Group Test: Sub-8in Tablets (Part 1) : Acer Iconia Tab A110, Amazon Kindle Fire HD

1/2/2013 2:58:49 AM

Acer Iconia Tab A110

At first glance the Iconia Tab A110 looks very similar to the Nexus 7, but it’s thicker and heavier. The build quality is reasonable and the tablet feels robust, but we’re not fond of its dated slab-like design and plasticky feel at this price we expect better.

In common with the Nexus 7, the A110 has an nVidia Tegra 3 processor and 1GB of RAM. Both devices offer excellent performance and, although the Acer didn’t come out on top in any test, it scooped some of the best results in our benchmarks.

Acer Iconia Tab A110

Acer Iconia Tab A110

The storage capacity is rather low at just 8GB, but you can pop in a microSD card to add up to 32GB. Unlike the Nexus 7, the Iconia Tab is fitted with an HDMI output for connection to a large screen.

The 7in screen is where the A110 stumbles. Its 1024x600 resolution is lower than expected for the money, and viewing angles leave something to be desired when compared with those of Google’s tablet’s In-plane switching (IPS) panel.

You get 802.11n Wi-Fi, Bluetooth 3.0 and GPS. There’s no rear-facing camera, but a front-facing 2Mp camera is sufficient for conducting video chat and snapping self-portraits.

The A110 ships with a near stock installation of Android 4.1 Jelly Bean, to which Acer has tweaked the Home screen to operate in landscape mode and added power-plan options to the notification bar.

Preinstalled apps comprise the usual set of Google services, including YouTube, Gmail and Chrome. There’s also the Google Now search engine, which draws on the extensive information Google holds on you to help it predict what you’re looking for.

The lack of Adobe Flash support is becoming less of a problem for Android 4.1 devices, with new apps designed to offer a workaround. The BBC has updated its iPlayer app to make it compatible with Google’s now Flash-less OS, for example.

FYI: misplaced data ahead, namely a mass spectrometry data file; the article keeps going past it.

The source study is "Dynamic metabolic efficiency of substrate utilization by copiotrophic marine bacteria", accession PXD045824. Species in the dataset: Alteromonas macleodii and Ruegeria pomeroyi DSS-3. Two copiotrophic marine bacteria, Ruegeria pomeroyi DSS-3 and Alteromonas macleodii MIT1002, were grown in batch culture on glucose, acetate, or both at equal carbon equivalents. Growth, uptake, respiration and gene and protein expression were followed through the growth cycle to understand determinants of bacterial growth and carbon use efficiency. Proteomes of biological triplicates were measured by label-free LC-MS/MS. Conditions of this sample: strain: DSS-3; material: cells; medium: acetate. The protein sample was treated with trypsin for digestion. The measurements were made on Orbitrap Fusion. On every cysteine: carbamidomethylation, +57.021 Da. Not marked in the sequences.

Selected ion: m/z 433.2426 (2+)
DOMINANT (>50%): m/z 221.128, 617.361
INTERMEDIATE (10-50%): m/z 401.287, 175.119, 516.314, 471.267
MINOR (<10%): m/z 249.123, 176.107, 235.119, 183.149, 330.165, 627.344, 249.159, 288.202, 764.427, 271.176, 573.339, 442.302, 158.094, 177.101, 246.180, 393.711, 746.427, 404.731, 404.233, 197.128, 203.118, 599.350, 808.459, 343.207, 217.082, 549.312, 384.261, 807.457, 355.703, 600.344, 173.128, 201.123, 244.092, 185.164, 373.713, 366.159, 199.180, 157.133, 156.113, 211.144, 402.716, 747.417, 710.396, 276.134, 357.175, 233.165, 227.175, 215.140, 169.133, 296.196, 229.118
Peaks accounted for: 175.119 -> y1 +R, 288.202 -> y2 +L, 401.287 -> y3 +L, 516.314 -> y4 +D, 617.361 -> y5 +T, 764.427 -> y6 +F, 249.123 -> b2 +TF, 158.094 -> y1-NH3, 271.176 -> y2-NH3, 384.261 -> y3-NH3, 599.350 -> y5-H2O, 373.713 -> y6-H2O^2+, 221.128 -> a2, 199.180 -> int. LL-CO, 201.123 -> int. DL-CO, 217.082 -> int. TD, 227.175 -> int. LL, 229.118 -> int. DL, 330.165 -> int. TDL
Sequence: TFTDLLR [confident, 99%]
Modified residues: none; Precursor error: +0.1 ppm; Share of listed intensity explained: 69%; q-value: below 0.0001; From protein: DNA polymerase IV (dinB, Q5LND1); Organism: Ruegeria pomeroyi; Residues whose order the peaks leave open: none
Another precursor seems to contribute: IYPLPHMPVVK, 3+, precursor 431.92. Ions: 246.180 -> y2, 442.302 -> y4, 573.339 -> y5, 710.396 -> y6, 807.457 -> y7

We found the Acer’s battery lasted a couple of days with occasional and varied use. It endured 7.5 hours of our video-looping test, falling short of the Nexus 7.


·         Price: $269

·         Contact:


·         With an extra $31.8 slapped on the price tag, a chunky design, a mediocre screen and meagre storage capacity, the Acer Iconia Tab A110 can’t compete with the Google Nexus 7. If you need HDMI or microSD compatibility, though, the Acer is a strong performer.

·         Build: 2.5/5

·         Features: 3.5/5

·         Performance: 4/5

·         Value: 3/5

·         Overall: 3/5

Amazon Kindle Fire HD

The 7in Kindle Fire HD runs a heavily customised version of Android that’s unrecognisable from its Ice Cream Sandwich blueprint. Amazon’s interpretation is slick, easy to use and intuitive, with a carousel of recent apps, books, sites and more on the Home screen.

Amazon Kindle Fire HD

Amazon Kindle Fire HD

In each section you can switch between local and cloud-stored content. Amazon throws in 5GB of web space for your documents, photos and videos, while a Cloud Player app stores up to 250 audio tracks (or up to 250,000 for $35 per year).

It’s possible to drag-and-drop files from a PC to the Fire HD’s 16GB Internal storage capacity, but we found some photos displayed at the wrong aspect ratio and a handful of our MP3 files were ignored. There’s no support for removable memory cards.

The Kindle Fire HD is rumoured to be sold at a loss to encourage content sales, so it’s no surprise to find strong similarities with Amazon’s Kindle e-readers. The interface is almost identical to that of a traditional E Ink Kindle, yet the experience is very different, given the Fire HD’s LCD screen. It’s not nearly as easy to read in bright light, and it’s reflective. Viewing angles are very good, though, while the characters are sharp and words are easy to read.

Naturally, the Kindle Fire HD offers the same excellent selection of e-books as a traditional Kindle, while Whispersync technology lets you can carry on reading any title from where you left off.

Amazon owns Lovefilm, so those who hold a subscription to this service can also stream movies on the tablet. The Fire’s speakers are also better able to handle audio than those offered by most tablets.

Amazon’s Appstore has many popular apps, but its collection isn’t as extensive as that found in Google Play - in fact, you won’t find any Google apps at all. The Fire HD also lacks a GPS receiver, but you can use Google Maps via the non-Flash-friendly browser.

At just under 400g, the Fire HD is heavy. Build quality is good, but performance isn’t as fast as we’d like. In use, the tablet doesn’t feel as snappy as an IPad mini or Nexus 7, especially when browsing or launching apps. Battery life is very good, though.


·         Price: $239

·         Contact:


·         If you want something that’s easy to use - particularly for reading e-books - and don’t need GPS, the Fire HD is a good buy. But the faster Google Nexus 7 offers better value at this price.

·         Build: 4.5/5

·         Features: 3.5/5

·         Performance: 3/5

·         Value: 3.5/5

·         Overall: 3.5/5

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